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Vol. LIX, No. 20
October 5, 2007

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  According to a multi-nation study funded in part by NIMH, the world's mental health care needs are still largely going unmet.  
  According to a multi-nation study funded in part by NIMH, the world's mental health care needs are still largely going unmet.  
A Worldwide Gap in Meeting Mental Health Needs

Although mental disorders rank among the top 10 illnesses causing disability worldwide, and depression is the leading cause of disability among people older than 15, the world's mental health care needs are still largely going unmet. According to a new survey of 17 countries, partially funded by NIMH, this is especially true in less-developed nations, but also happens in high-income countries. In the U.S. in particular, the survey showed that while people sought and used services more often, most did not receive adequate care. Other findings: in all countries, women were more likely than men to seek mental health services, middle-aged people were more likely to receive services than those older or younger and married people were less likely to use mental health services than unmarried people. Researchers said their findings highlight a need to help developing countries implement more effective mental health care, but also suggest we need to do a better job at home. The survey was part of the World Health Organization's World Mental Health Survey Initiative and results were published in The Lancet.

Bipolar Disorder Help from Breast Cancer Medication

A very different mental health finding: the medication tamoxifen, primarily known as a treatment for breast cancer, dramatically reduces symptoms of the manic phase of bipolar disorder more quickly than many standard mental illness medications. A study conducted by NIMH and published in Bipolar Disorders found that tamoxifen blocks the enzyme protein kinase C (PKC) that regulates activities in brain cells; this enzyme is thought to be overactive during the manic phase of bipolar disorder. Current medications for the manic phase generally take more than a week to begin working and not everyone responds to them. Tamoxifen itself might not become the treatment of choice because it also blocks estrogen and may cause endometrial cancer if taken over long periods of time. But researchers said that by pointing to PKC as a target for new medications, the study raises the possibility of developing faster-acting treatments for the manic phase.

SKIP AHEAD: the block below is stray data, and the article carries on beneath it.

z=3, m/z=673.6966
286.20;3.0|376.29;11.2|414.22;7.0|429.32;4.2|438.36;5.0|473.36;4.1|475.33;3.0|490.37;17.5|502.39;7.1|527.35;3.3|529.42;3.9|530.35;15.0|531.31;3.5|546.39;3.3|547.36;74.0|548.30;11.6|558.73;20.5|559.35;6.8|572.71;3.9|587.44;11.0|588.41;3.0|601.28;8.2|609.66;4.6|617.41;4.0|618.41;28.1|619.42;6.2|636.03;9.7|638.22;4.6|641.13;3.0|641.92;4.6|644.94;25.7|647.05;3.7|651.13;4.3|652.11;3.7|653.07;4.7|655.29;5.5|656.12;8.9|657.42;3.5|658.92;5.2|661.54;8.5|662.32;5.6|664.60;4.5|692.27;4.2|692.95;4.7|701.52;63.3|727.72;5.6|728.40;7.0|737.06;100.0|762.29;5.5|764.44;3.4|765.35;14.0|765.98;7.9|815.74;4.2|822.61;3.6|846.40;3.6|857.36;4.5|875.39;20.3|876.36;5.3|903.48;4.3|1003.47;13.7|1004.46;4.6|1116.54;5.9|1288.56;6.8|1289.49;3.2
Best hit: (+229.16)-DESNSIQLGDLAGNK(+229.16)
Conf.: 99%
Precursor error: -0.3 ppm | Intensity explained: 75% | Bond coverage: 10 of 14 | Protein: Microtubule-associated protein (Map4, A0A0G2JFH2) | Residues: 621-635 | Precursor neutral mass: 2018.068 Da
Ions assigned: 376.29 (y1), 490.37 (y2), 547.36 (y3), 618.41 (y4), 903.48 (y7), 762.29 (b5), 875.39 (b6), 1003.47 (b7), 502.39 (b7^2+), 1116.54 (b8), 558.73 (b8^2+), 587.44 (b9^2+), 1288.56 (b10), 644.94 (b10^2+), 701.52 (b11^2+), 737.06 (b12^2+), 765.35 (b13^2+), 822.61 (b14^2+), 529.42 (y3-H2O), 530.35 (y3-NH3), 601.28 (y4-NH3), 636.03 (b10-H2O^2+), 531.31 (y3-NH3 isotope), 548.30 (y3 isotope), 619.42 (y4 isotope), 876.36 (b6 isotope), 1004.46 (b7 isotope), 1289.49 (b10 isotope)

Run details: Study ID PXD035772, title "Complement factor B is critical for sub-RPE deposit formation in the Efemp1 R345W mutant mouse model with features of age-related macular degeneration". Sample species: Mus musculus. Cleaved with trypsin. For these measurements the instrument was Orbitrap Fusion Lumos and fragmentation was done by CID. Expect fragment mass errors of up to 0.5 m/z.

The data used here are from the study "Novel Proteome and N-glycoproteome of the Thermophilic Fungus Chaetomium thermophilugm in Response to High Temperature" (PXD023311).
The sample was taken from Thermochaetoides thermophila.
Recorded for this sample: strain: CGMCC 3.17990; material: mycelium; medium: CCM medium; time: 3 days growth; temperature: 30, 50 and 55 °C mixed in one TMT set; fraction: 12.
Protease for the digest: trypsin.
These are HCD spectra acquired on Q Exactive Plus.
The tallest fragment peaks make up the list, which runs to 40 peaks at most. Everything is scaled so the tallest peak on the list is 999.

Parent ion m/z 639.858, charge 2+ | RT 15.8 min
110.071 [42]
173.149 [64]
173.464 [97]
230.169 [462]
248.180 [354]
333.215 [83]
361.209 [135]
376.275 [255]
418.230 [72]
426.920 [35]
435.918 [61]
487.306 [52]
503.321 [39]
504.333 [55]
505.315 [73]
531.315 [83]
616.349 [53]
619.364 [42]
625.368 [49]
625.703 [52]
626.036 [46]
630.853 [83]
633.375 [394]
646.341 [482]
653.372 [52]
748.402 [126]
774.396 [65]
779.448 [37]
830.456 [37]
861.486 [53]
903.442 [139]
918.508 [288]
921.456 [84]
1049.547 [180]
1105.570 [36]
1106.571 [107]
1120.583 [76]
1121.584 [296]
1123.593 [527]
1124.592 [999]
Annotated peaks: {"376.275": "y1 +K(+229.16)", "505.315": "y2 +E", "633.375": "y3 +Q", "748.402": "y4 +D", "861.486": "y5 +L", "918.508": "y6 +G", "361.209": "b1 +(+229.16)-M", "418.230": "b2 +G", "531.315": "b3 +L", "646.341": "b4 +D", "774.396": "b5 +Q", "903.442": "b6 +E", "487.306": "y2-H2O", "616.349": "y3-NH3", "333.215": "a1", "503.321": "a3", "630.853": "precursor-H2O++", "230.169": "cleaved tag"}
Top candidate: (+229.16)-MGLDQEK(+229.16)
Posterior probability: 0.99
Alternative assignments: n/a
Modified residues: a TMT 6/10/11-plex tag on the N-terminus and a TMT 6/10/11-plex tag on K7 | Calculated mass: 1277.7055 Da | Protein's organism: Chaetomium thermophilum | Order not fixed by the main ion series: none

Adult Stem Cells Isolated in Tendon

A small subset of previously unknown adult stem cells has been discovered in tendon, the cord-like tissue that connects muscle to bone. Published online in Nature Medicine and conducted by NIDCR scientists and their colleagues, the research points to a natural source of tendon-producing cells in adults and raises the possibility that, with further studies, these cells could one day help mend torn or degenerating tendons that are slow to heal. Scientists said the study also sheds new light on an unexpected biochemical habitat-or niche-that harbors stem cells and explained that the importance of such niches can be overlooked.

Insight into Job's Syndrome

Job's syndrome, a rare immunodeficiency disorder, is caused by a specific genetic mutation that both overstimulates and understimulates the human immune system, leading to harmful bacterial and fungal infections and to the physical features characteristic of the syndrome. These findings-from two groups of scientists, one from the Tokyo Medical and Dental University, and one made up of researchers from NIAID, NHGRI, NCI and NCBI, among others- were published in the New England Journal of Medicine and Nature. Researchers said that understanding the genetic cause of such a rare disorder holds promise not only for Job's syndrome, but also for new leads in treating other immunodeficiency diseases.

A Genetic Link to Smoking-Cessation Treatment

Scientists supported by NIDA and NCI have found that a genetic variant present in nearly half of Americans of European ancestry is linked to greater effectiveness of the smoking cessation medication bupropion (Zyban). The study, published in Biological Psychiatry, showed that people with this variant were less likely than those without it to have resumed smoking 6 months after treatment with bupropion. Researchers said this finding is a promising step toward crafting treatments that will most benefit the individual patient based on his or her genetic makeup.-—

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